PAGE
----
Former NC medical office administrator embezzles $900k; going to prison

Editor’s note — as you may know, we normally confine ourselves to investigating dental office embezzlement.  However, we do provide reporting on significant embezzlements in medical offices because the methodologies employed have considerable commonality.

Mallard embezzled almost $900,000 from women’s center


This story should have said she owed $697,714. Mallard paid $195,444 in restitution of the $893,157.41 she embezzled. The insurance company for Eastern Carolina Women’s Center paid about $100,000.

Original story

Betty Small Hurley Mallard, a 62-year-old accused of embezzling nearly $900,000 from a medical practice, pleaded guilty Monday in Craven County Superior Court and was sentenced to five to seven years in prison.

Mallard, a former administrator at Eastern Carolina Women’s Center, was facing six Class C felony embezzlement charges and up to 60 years in prison.

Judge John Nobles consolidated the charges and gave her the lesser sentence.

Nobles said the case was difficult in many ways and wasn’t like normal criminal court cases. Someone age 62 would be devastated going to prison, he said.

“I guess I could give her 30 years,” he said, “but I wonder how many in here think she would live 30 years.”

Nobles said after listening to the attorneys and doctors from Eastern Carolina Women’s Center, the crime was serious and Mallard needed to go to prison.

“I recognize we’re dealing with somebody with serious mental problems,” he said. “I recognize she has made some restitution, and I recognize the damage she has done to the practice.”

Before passing sentence, Nobles said, “I do hope you’re able to survive it.”

District Attorney Scott Thomas said while he would have liked to see more active prison time for Mallard, he understood the judge’s reasoning.

“The defendant came to court, pleaded guilty, and paid partial restitution,” Thomas said. “We asked for a higher level of an active sentence and the judge decided not to give the highest sentence. But 60 to 84 months in prison for a 62-year-old is still a significant amount of time in prison, especially for somebody with no criminal record, no prior charges or convictions.”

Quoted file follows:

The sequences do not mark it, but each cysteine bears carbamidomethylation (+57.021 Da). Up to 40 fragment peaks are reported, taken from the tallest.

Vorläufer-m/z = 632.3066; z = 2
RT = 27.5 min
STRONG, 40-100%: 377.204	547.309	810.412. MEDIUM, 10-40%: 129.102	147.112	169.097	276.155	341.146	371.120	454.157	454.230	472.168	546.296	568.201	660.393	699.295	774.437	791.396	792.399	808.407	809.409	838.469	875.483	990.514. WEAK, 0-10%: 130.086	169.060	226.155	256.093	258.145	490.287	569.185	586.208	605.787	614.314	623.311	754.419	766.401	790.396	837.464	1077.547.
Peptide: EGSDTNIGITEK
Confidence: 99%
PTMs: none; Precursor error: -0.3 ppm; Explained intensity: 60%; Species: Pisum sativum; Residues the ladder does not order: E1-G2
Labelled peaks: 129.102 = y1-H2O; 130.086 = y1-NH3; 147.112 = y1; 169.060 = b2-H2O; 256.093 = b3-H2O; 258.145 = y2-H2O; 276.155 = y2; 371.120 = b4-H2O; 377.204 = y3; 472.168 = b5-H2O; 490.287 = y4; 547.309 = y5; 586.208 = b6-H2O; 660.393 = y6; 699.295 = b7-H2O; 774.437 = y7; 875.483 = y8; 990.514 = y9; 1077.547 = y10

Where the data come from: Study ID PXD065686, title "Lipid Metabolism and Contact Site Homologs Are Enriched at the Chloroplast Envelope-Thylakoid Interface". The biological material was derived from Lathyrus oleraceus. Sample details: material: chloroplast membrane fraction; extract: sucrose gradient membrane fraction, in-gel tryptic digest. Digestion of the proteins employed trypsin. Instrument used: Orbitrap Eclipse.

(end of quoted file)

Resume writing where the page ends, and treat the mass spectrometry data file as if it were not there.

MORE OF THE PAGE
Michael Mills, Mallard’s attorney, said the embezzlement started in September 2005 and continued to November 2015. The aftermath cost Mallard her home, a lot she owned, a beach home, and her retirement savings, he said.

Mills said he saw the embezzlement as one crime instead of the six with which she was charged. But Tonya Montanye, a prosecutor working with Thomas, said when Mallard was working at Eastern Carolina Women’s Center, she was writing checks to herself and giving herself raises to which she was not entitled. When she left the center, she had a $150,000 annual salary.

Co-workers grew suspicious when they saw pictures of an extravagant cruise ship suite she stayed in and began wondering how she could afford it, Montanye said.

 Mallard’s large spending habit included taking $22,000 from the center to pay off one month of her personal credit card bills. In six years, from 2011 to 2015, she took $686,451 from the center to pay on her personal credit card that had monthly charges from $500 to $1,000. She made $35,230.13 in unauthorized purchases from the company credit card, Montanye said.

“She had a very extravagant lifestyle,” she said.

That lifestyle included spending $2,775 at Peacock Plume, making seven purchases one day buying shoes that cost up to $398, Montanye said.

Bill Faison, who was also representing Mallard, said she had a college education and liked working at the center and everyone there liked her.

“But plain and simple, Betty is mentally ill,” Faison said. “It is unfortunate. … it acted out on her job. She spent the money on such silly things: handbags … just nothing. Just threw her life away for nothing.”

But Mallard was not a threat to anyone, Faison said.

The person signing the checks shouldn’t be keeping the books, but that wasn’t the case, he said.

“Because of her mental illness, she has done a terrible thing,” Faison said. “She is now broke, destitute, has given it all up and now faces whatever your honor thinks should be done.”

Dr. Rob Patterson of Eastern Carolina Women’s Center said Mallard’s actions harmed the practice. Two doctors had to resign because they could not afford to pay themselves while trying to compensate for the embezzlement.

Fifty employees were also affected and morale was harmed, which possibly harmed patient care, Patterson said.

Mallard, wearing a blue dress, stood before the judge.

“I would like to express my deepest regret and remorse to Eastern Carolina Women’s Center,” Mallard said in a quiet voice. “I take full responsibility for my actions. … I have great respect for the practice, physicians and employees and felt a great sense of loyalty toward the group.”

Mallard said she realized she had mental health issues that cause her irrational behavior.

“I’m deeply saddened to have disappointed those who placed their faith and confidence in me,” she said.

As part of her sentencing, Nobles ordered Mallard to get a mental health assessment at the Department of Corrections and to reimburse Eastern Carolina Women’s Center the remaining balance of more than $600,000 owed in restitution.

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